PRESS RELEASE
September 30, 2013
For Immediate Release
   

CONTACT:

Catherine Doyle

PAWS Director of Science, Research & Advocacy

323-301-5730

cdoyle@pawsweb.org

 

 

 

Performing Animal Welfare Society

and Amboseli Trust for Elephants

Join San Francisco March to Save Elephants

 

First U.S. elephant sanctuary and

world-renowned African conservation organization

aim to draw attention to illegal ivory trade

 

(San Andreas, Calif.) - The Performing Animal Welfare Society (PAWS), which founded and operates the nation's first elephant sanctuary, and the Kenya-based Amboseli Trust for Elephants, which heads the world's longest-running study of African elephants, will be marching on Friday in San Francisco as part of an international effort to save wild elephants.

 

The March for Elephants will take place on Friday, October 4, starting at 11 a.m. at Portsmouth Square (733 Kearny Street), and ending at Union Square, followed by a noon rally. PAWS' co-founder and president, Ed Stewart, will be a featured speaker at the rally, where PAWS will host an information table.

 

"PAWS is taking part in this first-ever international event to raise public awareness about the dire situation for elephants in Africa, where one elephant is killed every 15 minutes for the illegal ivory trade," said Stewart. "It's time for the world to come together to end this crisis before we lose elephants forever. PAWS urges everyone to join us in the march and support this important event for the elephants."

 

It is estimated that 35,000 elephants are killed annually across Africa so their tusks can be carved into expensive statuettes and trinkets. Unless urgent action is taken to end the slaughter, conservationists predict that African elephants could disappear in as little as 10 years.

 

"Every day in Amboseli we battle the horrors of the ivory trade up close," said Betsy Swart, executive director of the Amboseli Trust for Elephants, who will be attending the march. "Because of our constant vigilance, the Amboseli elephants are the least poached elephant population in Africa, but the pressure is building and we need help. We are losing beloved elephants and time is running out. We need the world to understand that no one needs ivory but elephants."

 

San Francisco is one of dozens of cities around the world hosting a march on October 4 to draw attention to the decimation of elephants for the illegal trade in ivory. Members of PAWS' staff, as well as board members, volunteers and supporters will be taking part in the march.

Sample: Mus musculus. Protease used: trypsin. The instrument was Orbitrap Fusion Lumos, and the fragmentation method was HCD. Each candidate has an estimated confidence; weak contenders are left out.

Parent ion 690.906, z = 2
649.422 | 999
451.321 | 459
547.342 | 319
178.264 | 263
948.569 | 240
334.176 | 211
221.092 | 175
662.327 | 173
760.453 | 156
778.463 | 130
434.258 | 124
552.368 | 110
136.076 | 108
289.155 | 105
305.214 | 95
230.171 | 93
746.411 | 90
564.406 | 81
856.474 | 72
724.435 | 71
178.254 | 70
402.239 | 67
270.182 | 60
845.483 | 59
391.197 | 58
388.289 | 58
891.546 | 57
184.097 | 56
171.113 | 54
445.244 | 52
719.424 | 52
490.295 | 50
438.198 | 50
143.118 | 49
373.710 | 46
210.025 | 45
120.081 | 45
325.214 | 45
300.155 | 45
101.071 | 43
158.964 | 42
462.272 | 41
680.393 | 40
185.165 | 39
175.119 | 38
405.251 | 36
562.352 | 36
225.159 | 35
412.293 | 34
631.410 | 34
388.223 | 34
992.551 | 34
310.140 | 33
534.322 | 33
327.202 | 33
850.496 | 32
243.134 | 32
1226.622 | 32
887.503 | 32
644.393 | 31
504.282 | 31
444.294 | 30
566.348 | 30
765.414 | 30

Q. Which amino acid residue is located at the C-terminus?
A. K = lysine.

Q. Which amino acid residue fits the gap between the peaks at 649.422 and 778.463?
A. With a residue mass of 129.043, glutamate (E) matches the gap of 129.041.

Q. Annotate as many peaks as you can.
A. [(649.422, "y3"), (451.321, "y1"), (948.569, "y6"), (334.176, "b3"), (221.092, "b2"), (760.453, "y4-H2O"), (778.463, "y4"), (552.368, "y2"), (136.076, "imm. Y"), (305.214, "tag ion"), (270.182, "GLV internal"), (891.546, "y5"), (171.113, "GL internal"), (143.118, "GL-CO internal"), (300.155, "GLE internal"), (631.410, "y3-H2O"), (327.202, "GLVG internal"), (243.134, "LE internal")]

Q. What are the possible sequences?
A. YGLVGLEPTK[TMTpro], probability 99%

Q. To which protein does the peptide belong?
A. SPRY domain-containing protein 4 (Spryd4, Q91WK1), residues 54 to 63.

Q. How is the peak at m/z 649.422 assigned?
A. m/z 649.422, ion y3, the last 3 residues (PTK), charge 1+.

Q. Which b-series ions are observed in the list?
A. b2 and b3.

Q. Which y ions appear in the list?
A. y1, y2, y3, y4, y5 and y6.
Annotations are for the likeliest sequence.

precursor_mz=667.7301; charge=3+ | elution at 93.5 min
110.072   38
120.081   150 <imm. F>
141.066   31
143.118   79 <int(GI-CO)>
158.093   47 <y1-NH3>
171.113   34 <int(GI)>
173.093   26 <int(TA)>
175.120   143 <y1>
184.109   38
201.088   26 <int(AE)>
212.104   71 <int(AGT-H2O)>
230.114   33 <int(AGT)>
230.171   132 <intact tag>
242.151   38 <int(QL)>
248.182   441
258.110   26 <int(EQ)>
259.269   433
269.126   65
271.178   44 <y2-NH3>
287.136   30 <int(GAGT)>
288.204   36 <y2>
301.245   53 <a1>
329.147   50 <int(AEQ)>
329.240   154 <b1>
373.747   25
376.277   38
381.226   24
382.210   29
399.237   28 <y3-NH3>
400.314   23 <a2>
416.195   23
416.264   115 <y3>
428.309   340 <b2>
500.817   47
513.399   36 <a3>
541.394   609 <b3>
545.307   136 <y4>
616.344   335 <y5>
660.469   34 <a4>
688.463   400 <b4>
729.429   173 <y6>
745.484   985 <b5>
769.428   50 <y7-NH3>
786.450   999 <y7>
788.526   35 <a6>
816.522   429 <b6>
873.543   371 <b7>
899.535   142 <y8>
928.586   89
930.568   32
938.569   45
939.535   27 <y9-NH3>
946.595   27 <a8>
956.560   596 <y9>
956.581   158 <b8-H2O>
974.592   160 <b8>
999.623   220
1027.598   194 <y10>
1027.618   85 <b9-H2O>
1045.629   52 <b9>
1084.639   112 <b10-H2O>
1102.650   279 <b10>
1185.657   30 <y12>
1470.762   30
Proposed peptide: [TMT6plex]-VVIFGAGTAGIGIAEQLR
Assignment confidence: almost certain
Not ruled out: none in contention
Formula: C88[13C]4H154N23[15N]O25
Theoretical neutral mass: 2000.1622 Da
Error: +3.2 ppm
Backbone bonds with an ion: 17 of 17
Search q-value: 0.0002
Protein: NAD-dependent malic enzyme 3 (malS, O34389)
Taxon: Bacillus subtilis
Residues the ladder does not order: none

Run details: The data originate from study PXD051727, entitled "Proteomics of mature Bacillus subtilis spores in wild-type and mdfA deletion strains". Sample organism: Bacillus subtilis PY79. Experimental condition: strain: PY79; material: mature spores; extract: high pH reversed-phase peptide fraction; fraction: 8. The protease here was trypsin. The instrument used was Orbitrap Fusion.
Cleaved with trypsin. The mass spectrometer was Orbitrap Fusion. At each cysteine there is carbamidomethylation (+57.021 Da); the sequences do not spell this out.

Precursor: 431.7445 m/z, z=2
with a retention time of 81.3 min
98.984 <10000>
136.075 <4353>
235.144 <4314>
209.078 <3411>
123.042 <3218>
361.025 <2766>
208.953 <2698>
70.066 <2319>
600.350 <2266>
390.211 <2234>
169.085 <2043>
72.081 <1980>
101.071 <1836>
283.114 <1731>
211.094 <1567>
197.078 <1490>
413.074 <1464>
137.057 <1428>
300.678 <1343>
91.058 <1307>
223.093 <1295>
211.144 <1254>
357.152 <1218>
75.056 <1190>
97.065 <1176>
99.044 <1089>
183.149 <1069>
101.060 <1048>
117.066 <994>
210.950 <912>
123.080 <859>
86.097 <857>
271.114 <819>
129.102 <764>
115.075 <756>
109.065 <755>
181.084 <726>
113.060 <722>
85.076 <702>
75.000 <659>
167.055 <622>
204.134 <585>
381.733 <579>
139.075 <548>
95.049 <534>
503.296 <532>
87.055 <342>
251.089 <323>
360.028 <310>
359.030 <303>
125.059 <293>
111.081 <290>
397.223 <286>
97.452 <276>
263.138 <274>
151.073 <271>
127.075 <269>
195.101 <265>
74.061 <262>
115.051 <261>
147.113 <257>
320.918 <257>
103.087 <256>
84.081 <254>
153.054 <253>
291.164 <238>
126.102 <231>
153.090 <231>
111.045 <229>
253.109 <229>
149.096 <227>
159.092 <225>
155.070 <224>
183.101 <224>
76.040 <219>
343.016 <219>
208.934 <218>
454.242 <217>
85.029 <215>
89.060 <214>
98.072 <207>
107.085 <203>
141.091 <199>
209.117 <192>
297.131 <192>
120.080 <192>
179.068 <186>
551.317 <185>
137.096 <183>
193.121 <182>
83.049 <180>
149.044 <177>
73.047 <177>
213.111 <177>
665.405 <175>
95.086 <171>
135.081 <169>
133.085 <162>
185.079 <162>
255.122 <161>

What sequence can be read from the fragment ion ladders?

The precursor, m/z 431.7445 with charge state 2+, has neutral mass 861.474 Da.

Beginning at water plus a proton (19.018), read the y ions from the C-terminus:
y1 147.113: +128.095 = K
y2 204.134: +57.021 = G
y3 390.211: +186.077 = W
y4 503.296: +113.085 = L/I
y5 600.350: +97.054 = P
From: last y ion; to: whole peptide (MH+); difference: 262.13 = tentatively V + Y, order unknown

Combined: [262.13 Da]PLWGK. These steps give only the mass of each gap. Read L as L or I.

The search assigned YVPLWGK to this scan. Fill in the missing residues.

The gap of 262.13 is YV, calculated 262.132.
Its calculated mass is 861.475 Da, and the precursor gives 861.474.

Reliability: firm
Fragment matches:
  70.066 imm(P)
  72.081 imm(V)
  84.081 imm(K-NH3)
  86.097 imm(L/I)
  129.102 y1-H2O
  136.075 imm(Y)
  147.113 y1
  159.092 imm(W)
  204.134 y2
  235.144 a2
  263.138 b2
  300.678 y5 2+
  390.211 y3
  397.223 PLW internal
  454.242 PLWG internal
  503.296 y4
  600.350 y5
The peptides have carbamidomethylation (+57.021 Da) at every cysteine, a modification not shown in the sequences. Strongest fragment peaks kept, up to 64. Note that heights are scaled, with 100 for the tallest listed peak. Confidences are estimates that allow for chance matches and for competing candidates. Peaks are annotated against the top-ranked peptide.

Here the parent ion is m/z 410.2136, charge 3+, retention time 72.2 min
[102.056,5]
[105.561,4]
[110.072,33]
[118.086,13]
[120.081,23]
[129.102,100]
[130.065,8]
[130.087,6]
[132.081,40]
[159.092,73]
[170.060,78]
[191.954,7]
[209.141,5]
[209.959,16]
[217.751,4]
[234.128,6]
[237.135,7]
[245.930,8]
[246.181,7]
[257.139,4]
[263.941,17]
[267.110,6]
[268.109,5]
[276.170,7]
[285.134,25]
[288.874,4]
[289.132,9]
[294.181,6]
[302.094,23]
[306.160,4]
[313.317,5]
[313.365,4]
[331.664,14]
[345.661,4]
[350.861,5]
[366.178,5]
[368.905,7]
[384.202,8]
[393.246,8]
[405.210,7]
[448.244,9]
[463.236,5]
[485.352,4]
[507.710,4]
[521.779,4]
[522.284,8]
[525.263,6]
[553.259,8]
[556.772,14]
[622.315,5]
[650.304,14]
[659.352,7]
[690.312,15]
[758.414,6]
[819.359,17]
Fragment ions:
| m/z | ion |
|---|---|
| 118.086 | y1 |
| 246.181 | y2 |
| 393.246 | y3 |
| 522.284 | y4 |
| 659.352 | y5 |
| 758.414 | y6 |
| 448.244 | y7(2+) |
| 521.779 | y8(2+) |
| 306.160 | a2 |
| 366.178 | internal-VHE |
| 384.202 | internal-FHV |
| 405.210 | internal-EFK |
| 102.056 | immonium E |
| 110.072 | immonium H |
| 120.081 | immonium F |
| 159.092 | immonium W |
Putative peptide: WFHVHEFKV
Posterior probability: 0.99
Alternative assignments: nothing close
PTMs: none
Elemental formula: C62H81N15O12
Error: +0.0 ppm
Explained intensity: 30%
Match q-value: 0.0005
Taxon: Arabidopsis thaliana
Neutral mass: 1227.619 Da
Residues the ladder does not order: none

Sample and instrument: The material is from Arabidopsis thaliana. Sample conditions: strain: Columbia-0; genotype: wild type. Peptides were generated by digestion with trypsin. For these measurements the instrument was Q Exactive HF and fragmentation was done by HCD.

PAWS provides lifelong care for eight elephants, three of whom are African, at its 2,300-acre ARK 2000 sanctuary in San Andreas, California. All were rescued or retired from circuses and zoos. They are: African elephants Mara, Lulu and Maggie; female Asian elephants Wanda, Gypsy and Annie; and male Asian elephants Prince and Nicholas. PAWS is preparing to receive three more African elephants from a zoo next month.

 

PAWS will be marking a milestone anniversary in 2014: 30 years of protecting captive wildlife, providing lifetime sanctuary for rescued and retired animals, and advocating for those still in need.

 

For more information on PAWS' innovative programs and campaigns, please visit www.pawsweb.org.

 

 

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Founded in 1984, the Performing Animal Welfare Society operates three sanctuaries for captive wildlife in Northern California. The Galt, Herald, and San Andreas sanctuaries are home to more than 100 rescued and retired animals, including eight elephants, African lions, bears, tigers and other exotic animals. PAWS is licensed by the U.S. Department of Agriculture and the California Department of Fish and Wildlife. It is accredited by the Global Federation of Animal Sanctuaries, and is rated a 4-star charity with Charity Navigator.

    

The Amboseli Trust for Elephants (ATE) aims to ensure the long-term conservation and welfare of Africa's elephants through scientific research, training, community outreach and public awareness. ATE's research arm, the Amboseli Elephant Research Project (AERP), is world-renowned for conducting the longest and most detailed study of free-living African savannah elephants. Now in its 40th year, AERP's work is vital to understanding and ensuring the future of elephants in the Amboseli ecosystem and across Africa. AERP lends a strong and authoritative voice to campaigns for managing and conserving elephants worldwide.